The Federal Government’s push for a higher standard of teacher education has been backed by Business SA as an essential prerequisite for the development of the well-skilled workforce required for future economic growth and sustainable jobs growth.
Business SA chief executive Nigel McBride said the “digital world” has brought with it a substantial change in focus on literacy and numeracy with the current generation of so-called “digital natives” very comfortable communicating in 140 character tweets, jargon, emoticons and infographics.
“However, the essential foundation of language and communication that has served society for centuries remains as vital today as it ever was, and the key to maintaining these skills is the education of our children,” McBride said.
“As a result, it was very encouraging to see the Federal Government put a sharp focus on teacher quality in its response to the recent inquiry into teacher training.
Launching the Action Now: Classroom Ready Teachers report this month, Education and Training Minister Christopher Pyne said all universities would need to be re-accredited as teacher training institutions.
He said universities would only continue to train teachers if they could prove that their courses were “evidence-based”, that students received practical experience throughout their training, potentially as early as the first year of study, and that they are taught and mentored by academics who have had “recent experience in the classroom.”
Pyne said that, from next year, trainee teachers would have to pass a literacy and numeracy test before they can graduate and start teaching.
He added that the Government “is going to require that primary school teachers have a specialisation in a subject; a science subject, a mathematics subject, or a language before they are allowed to graduate”.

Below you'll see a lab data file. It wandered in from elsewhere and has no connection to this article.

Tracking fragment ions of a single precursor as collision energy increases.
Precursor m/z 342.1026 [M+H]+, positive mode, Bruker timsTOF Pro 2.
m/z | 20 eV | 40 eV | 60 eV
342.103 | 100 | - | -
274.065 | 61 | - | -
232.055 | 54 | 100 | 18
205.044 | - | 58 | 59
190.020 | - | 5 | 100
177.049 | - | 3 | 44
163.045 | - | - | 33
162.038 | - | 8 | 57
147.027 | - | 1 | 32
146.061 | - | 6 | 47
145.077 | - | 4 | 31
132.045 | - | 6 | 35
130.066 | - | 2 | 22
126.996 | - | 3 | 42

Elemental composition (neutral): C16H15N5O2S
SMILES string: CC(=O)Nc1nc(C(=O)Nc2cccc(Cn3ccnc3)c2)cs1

“If the universities do not fulfill those requirements that the Australian Institute of Teacher Standards and Leadership and the Tertiary Education Quality and Standards Agency will set out, then they will not be accredited to graduate students,” Pyne told reporters.
Pyne said that various reports over the past five years showed that “young graduates did not feel that they were ready for the classroom, they felt they were thrust into the classroom without adequate training about how to teach”.
Meanwhile, SA Minister for Education Susan Close is looking to develop new ways to measure the performance of South Australian schools. InDaily has reported that Close, appointed in early February, has asked her department to examine new ways to track the quality of schools, beyond the national NAPLAN tests.
Flagging a renewed focus on improving the quality of public school education, Close said that while NAPLAN was useful, it had its limits.
“What I want to see is a more diverse set of identifiable and quantifiable indicators for how schools are going, including NAPLAN,” she said.
McBride welcomed the education initiatives from both the state and federal governments saying that “whilst on-the-job training is great for specific, technical aspects of a role or for up-skilling an employee in a new area, businesses, especially SME’s, “simply do not have the resources to teach literacy and numeracy skills to its employees”.
“While not solely responsible, schools must better equip our children to successfully enter adult life. By placing a high priority on literacy and numeracy our children have the best chance of succeeding in life and at work,” McBride said.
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